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Found 2 results

  1. I just had an odd exchange with another KO over the last several days regarding modification authorities to use in block 13 of a SF30. For new sole source work to an existing order, they correctly used FAR 16.505(b)(2)(i)(B) in their justification. I personally would assume that one of three authorities would be used in the mod; 52.212-4(c) Changes (which is in the base), 43.103(a) Mutual Agreement of the Parties, or 52.217-8 as the work was arguably an extension... that was not the debate though. Instead, in block 13 the KO used "41 U.S.C. 4106(c)(2) and FAR 16.505(b)(2)(i)(B)" which are sole source justifications; but I did not think them modification authorities. When I asked this question of my agency's legal counsel, both confirmed that the KO was correct in their use of 16.505(b)(2)(i)(B) as "Based on the fact that this modification was done through a J&A, the J&A authority (which allowed the CO to take the action) should be the modification authority." This was surprising to me. Am I wrong to be surprised? Do others use 16.505(b)(2)(i)(B) as an authority for sole source modifications? Thank you for your responses.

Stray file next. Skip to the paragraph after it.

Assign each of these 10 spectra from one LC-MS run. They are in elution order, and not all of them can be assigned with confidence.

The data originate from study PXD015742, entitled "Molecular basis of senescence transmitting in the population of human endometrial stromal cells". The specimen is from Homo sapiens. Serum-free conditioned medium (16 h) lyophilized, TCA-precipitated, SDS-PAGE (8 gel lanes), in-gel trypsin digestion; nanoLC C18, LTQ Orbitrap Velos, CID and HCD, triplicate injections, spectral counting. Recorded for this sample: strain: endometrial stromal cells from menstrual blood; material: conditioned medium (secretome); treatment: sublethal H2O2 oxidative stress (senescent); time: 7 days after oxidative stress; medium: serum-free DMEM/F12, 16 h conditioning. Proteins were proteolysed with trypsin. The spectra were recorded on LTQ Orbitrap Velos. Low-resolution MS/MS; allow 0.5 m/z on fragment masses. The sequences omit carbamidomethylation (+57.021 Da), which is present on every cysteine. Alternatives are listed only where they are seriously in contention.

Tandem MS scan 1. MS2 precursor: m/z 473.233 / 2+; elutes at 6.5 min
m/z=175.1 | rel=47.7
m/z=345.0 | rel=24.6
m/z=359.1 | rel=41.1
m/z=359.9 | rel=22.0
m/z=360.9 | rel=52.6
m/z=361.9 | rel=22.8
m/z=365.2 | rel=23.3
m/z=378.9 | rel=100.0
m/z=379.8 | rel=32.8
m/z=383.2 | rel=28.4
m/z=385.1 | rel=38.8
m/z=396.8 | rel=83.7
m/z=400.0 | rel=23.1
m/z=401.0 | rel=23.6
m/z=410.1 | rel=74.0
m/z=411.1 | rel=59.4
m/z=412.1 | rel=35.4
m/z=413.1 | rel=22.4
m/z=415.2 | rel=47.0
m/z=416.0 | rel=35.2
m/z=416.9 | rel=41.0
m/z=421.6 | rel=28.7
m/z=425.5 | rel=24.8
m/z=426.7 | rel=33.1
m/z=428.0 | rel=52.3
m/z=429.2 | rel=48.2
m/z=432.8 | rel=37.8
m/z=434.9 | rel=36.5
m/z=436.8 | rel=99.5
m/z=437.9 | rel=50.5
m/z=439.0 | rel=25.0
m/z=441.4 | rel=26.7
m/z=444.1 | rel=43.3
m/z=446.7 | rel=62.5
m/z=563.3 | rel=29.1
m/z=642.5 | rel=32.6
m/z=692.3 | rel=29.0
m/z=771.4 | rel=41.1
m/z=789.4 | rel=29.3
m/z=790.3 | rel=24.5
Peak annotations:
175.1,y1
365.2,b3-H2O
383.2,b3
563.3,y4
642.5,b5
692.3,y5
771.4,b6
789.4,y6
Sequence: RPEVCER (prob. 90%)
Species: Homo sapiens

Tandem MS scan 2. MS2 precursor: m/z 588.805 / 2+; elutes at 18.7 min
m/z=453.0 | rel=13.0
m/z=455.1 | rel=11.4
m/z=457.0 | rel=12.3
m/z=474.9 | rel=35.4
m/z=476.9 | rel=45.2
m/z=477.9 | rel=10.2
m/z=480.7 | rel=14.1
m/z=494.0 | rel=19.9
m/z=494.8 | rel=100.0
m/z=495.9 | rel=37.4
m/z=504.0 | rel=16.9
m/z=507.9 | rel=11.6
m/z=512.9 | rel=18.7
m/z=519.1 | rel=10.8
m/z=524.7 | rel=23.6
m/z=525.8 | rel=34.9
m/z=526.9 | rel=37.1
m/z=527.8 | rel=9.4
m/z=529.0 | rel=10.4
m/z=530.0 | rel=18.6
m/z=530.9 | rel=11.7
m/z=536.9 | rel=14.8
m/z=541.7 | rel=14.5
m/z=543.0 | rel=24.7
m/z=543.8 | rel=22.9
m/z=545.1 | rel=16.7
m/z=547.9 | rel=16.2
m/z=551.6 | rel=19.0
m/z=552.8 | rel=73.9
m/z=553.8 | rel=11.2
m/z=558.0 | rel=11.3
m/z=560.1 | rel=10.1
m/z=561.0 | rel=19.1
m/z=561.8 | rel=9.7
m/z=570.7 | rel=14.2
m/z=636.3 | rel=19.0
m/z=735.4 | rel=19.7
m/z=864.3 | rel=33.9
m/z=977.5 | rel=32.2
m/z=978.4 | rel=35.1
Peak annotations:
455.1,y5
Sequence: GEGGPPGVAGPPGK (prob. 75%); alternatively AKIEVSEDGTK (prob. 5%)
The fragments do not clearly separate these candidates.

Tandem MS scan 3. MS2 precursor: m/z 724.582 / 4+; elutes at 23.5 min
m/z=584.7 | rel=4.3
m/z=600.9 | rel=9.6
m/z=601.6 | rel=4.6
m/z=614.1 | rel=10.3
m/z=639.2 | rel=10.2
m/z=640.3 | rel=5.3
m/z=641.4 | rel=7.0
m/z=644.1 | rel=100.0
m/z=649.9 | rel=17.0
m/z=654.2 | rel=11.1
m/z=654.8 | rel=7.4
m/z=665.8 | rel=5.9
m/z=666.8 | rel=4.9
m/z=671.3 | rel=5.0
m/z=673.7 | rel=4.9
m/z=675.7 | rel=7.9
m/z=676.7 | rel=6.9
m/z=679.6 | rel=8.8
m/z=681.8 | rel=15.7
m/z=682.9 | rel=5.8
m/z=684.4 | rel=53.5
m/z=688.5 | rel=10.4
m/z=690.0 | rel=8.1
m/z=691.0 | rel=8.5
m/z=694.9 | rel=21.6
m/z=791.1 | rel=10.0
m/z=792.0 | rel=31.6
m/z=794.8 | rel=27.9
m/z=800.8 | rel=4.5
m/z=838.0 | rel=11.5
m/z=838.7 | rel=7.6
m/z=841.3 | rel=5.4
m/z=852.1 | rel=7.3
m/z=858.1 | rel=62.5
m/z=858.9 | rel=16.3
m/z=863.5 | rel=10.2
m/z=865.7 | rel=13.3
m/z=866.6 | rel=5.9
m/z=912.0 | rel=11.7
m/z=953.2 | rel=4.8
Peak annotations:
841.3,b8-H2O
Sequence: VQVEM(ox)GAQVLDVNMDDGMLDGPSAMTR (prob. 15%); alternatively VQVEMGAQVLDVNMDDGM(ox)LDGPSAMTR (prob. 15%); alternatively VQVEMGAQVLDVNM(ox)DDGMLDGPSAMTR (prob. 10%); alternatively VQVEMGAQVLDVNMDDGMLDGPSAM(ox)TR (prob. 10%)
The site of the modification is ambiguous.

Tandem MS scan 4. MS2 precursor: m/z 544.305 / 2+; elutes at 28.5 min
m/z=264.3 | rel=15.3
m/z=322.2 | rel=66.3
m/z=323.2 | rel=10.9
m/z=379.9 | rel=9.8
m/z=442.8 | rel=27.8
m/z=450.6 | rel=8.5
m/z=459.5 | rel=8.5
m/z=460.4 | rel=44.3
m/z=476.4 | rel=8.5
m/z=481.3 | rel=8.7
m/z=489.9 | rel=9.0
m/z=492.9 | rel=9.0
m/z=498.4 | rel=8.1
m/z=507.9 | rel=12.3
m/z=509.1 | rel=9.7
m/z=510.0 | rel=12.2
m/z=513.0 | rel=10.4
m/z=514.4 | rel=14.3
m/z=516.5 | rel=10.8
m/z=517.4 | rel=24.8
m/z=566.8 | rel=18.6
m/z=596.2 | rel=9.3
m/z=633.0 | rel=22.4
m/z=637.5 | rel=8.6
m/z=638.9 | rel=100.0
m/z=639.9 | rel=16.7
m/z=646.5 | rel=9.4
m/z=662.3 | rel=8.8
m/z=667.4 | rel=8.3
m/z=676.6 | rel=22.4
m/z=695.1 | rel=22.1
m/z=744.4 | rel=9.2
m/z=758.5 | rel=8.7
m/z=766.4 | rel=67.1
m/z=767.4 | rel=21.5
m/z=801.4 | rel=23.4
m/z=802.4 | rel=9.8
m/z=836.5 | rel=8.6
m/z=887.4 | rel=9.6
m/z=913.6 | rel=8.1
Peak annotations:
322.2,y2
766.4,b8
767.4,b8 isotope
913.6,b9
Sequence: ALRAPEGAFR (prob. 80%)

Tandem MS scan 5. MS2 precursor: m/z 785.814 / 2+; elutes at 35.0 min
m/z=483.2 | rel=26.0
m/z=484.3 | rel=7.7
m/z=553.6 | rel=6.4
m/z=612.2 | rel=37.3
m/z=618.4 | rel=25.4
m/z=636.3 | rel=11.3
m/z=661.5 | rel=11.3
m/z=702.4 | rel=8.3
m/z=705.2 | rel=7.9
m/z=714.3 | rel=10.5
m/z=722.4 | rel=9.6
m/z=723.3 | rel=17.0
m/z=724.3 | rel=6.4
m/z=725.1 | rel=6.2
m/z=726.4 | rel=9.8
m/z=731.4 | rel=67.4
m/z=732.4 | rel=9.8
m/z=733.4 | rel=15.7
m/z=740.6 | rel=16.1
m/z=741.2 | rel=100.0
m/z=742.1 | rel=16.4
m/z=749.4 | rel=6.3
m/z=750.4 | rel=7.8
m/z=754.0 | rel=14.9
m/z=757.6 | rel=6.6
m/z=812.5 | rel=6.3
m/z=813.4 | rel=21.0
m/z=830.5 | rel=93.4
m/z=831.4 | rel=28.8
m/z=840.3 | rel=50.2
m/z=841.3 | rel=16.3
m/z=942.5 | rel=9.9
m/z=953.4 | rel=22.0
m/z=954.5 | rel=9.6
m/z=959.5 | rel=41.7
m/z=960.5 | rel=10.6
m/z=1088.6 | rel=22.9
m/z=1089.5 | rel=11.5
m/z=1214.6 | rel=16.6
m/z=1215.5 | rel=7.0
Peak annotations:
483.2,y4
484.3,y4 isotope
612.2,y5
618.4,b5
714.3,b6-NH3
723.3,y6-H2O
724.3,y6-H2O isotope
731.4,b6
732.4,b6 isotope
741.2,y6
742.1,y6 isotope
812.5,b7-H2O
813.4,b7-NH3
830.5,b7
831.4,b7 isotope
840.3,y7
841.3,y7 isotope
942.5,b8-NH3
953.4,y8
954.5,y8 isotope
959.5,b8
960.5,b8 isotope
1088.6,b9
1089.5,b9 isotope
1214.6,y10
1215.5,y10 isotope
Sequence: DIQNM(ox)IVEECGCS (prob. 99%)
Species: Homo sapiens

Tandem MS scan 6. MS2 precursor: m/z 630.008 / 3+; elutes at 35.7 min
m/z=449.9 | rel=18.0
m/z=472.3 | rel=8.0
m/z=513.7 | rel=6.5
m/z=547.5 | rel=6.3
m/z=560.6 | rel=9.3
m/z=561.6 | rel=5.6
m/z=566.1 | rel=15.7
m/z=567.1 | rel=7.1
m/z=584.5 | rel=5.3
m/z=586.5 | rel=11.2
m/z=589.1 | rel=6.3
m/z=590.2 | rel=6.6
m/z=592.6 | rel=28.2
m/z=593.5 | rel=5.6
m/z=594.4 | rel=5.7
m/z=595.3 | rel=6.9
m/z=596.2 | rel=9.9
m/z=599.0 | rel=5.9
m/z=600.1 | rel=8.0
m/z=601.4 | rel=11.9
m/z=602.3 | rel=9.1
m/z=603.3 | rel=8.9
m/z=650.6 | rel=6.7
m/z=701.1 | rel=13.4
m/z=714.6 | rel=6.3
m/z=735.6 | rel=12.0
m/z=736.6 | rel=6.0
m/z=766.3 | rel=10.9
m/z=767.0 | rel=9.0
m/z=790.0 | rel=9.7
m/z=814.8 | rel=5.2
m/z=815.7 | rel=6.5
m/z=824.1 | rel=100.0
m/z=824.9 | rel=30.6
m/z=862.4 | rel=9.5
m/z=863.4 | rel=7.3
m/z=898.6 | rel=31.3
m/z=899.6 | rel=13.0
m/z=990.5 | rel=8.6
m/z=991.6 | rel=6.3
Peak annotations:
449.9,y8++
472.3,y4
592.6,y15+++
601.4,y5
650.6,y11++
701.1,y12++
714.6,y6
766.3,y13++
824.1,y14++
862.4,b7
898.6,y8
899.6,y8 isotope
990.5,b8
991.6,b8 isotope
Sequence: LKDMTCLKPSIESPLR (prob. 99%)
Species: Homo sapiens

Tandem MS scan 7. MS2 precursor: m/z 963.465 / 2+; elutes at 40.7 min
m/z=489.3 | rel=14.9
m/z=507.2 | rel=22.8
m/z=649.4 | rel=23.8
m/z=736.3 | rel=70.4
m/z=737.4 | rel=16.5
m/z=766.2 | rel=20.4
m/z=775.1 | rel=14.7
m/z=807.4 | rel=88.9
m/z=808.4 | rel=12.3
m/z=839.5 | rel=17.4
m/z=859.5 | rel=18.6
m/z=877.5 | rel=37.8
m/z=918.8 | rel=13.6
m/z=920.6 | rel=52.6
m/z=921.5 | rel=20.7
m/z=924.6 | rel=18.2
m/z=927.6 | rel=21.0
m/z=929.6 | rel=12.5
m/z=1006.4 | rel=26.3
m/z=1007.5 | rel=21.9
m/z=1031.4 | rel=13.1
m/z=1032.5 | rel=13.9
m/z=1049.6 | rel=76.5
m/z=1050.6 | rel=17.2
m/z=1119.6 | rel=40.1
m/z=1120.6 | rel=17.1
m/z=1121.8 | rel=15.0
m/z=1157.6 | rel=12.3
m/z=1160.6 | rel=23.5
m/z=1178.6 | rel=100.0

2. Hello WIFCON! Would love some input here from any knowledgeable folks about this... I am an Army PCO tasked with negotiating a request for equitable adjustment (REA) on a fixed price commercial contract for severable services that I recently inherited from a predecessor PCO. It's $5.6M, five year contract (base + four option years). The initial award was about two years ago--we are currently in the first option year. Shortly after award, during the base year, the Government realized it had vastly underestimated the magnitude and needed additional performance out of the contractor, and so the contract was modified (five times over the course of the first two years) to pull forward performance scope from the out years. So now the contractor has submitted an REA for additional OH costs related to administrative burden and greater than anticipated subcontracting costs in order to meet accelerated deadlines. The REA amount is significant, and the circumstances are much more complicated than what I'm able to provide in this forum, but, basically I've determined the REA has merit, and I'm trying to write up my merit analysis and price negotiation memo. I have a few questions I'm hoping someone can help me with. THANKS! SCOPE: As I said, I'm inclined to determine the REA has merit, but my analysis leads me to believe that we're dealing with an out of scope change. I say this after reviewing the Contract Attorney's Deskbook (Chapter 21), which outlines several factors to consider for scope determinations. Ultimately, to me the cumulative effect of all the prior changes may have constituted a "cardinal change". If that's the case, what's the change authority I'd use for the modification? In my experience, typically out of scope changes require a J&A, and with a J&A I'd use the applicable J&A authority as my mod authority--but that doesn't make sense since this is an REA, right? I'm not going to write up a J&A for all the contract changes that ALREADY happened am I? (Seems to me the modification associated with the negotiated REA is only to equitably adjust the contract as a result of the constructive changes leading up to this point.) Often I use the changes clause 52.243-1 as my modification authority, but it's my understanding that the changes clause 52.243-1 is only good for WITHIN-SCOPE changes. And since this is an REA and not a claim (yet, at least), using the disputes clause 52.233-1 wouldn't be correct either. So what do I put in the SF-30? FUNDS: I assume the fiscal law associated with an REA is the same as any other modification? I.e. Within scope modifications use award year money and out of scope modifications use current year money? Other related details: each of the aforementioned modifications were done bilaterally. The contractor signed each SF30 without a price proposal, but all along he was corresponding with the PCO and COR that he felt the contract scope was creeping larger and larger and as a result he was facing cost impacts he hadn't anticipated.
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